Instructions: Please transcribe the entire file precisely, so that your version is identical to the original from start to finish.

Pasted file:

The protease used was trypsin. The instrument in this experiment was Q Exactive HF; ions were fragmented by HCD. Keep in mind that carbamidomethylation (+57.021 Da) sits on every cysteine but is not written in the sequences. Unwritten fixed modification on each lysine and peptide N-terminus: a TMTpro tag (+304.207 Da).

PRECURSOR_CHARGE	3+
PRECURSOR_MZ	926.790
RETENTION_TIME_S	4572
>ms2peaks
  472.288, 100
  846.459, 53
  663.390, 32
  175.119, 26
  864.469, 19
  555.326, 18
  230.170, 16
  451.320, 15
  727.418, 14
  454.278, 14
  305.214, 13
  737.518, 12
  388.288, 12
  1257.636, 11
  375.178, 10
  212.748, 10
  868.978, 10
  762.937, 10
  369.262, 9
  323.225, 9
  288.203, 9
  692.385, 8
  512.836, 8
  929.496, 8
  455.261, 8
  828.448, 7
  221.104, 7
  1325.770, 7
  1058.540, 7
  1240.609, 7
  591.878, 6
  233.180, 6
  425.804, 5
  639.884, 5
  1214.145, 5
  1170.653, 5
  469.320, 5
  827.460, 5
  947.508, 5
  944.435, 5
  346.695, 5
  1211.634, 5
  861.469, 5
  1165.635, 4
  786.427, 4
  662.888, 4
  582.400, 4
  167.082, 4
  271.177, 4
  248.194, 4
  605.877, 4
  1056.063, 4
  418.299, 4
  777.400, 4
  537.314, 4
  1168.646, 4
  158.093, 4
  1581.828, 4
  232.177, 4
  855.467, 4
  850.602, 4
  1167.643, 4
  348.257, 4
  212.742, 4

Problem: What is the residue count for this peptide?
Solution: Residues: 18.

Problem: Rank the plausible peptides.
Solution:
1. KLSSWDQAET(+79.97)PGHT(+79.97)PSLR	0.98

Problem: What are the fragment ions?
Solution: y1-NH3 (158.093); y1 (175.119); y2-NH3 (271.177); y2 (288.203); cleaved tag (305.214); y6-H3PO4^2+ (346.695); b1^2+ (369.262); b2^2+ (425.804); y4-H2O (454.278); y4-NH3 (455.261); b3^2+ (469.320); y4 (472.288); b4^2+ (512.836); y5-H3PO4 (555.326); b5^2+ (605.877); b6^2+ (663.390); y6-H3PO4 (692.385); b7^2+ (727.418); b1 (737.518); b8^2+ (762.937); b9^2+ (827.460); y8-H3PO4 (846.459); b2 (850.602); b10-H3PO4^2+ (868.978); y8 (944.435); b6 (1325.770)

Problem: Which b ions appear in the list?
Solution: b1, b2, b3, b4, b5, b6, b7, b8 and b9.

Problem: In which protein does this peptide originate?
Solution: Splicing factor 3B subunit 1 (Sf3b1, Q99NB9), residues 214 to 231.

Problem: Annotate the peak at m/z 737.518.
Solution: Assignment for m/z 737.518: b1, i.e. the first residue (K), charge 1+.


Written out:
The protease used was trypsin. The instrument in this experiment was Q Exactive HF; ions were fragmented by HCD. Keep in mind that carbamidomethylation (+57.021 Da) sits on every cysteine but is not written in the sequences. Unwritten fixed modification on each lysine and peptide N-terminus: a TMTpro tag (+304.207 Da).

PRECURSOR_CHARGE	3+
PRECURSOR_MZ	926.790
RETENTION_TIME_S	4572
>ms2peaks
  472.288, 100
  846.459, 53
  663.390, 32
  175.119, 26
  864.469, 19
  555.326, 18
  230.170, 16
  451.320, 15
  727.418, 14
  454.278, 14
  305.214, 13
  737.518, 12
  388.288, 12
  1257.636, 11
  375.178, 10
  212.748, 10
  868.978, 10
  762.937, 10
  369.262, 9
  323.225, 9
  288.203, 9
  692.385, 8
  512.836, 8
  929.496, 8
  455.261, 8
  828.448, 7
  221.104, 7
  1325.770, 7
  1058.540, 7
  1240.609, 7
  591.878, 6
  233.180, 6
  425.804, 5
  639.884, 5
  1214.145, 5
  1170.653, 5
  469.320, 5
  827.460, 5
  947.508, 5
  944.435, 5
  346.695, 5
  1211.634, 5
  861.469, 5
  1165.635, 4
  786.427, 4
  662.888, 4
  582.400, 4
  167.082, 4
  271.177, 4
  248.194, 4
  605.877, 4
  1056.063, 4
  418.299, 4
  777.400, 4
  537.314, 4
  1168.646, 4
  158.093, 4
  1581.828, 4
  232.177, 4
  855.467, 4
  850.602, 4
  1167.643, 4
  348.257, 4
  212.742, 4

Problem: What is the residue count for this peptide?
Solution: Residues: 18.

Problem: Rank the plausible peptides.
Solution:
1. KLSSWDQAET(+79.97)PGHT(+79.97)PSLR	0.98

Problem: What are the fragment ions?
Solution: y1-NH3 (158.093); y1 (175.119); y2-NH3 (271.177); y2 (288.203); cleaved tag (305.214); y6-H3PO4^2+ (346.695); b1^2+ (369.262); b2^2+ (425.804); y4-H2O (454.278); y4-NH3 (455.261); b3^2+ (469.320); y4 (472.288); b4^2+ (512.836); y5-H3PO4 (555.326); b5^2+ (605.877); b6^2+ (663.390); y6-H3PO4 (692.385); b7^2+ (727.418); b1 (737.518); b8^2+ (762.937); b9^2+ (827.460); y8-H3PO4 (846.459); b2 (850.602); b10-H3PO4^2+ (868.978); y8 (944.435); b6 (1325.770)

Problem: Which b ions appear in the list?
Solution: b1, b2, b3, b4, b5, b6, b7, b8 and b9.

Problem: In which protein does this peptide originate?
Solution: Splicing factor 3B subunit 1 (Sf3b1, Q99NB9), residues 214 to 231.

Problem: Annotate the peak at m/z 737.518.
Solution: Assignment for m/z 737.518: b1, i.e. the first residue (K), charge 1+.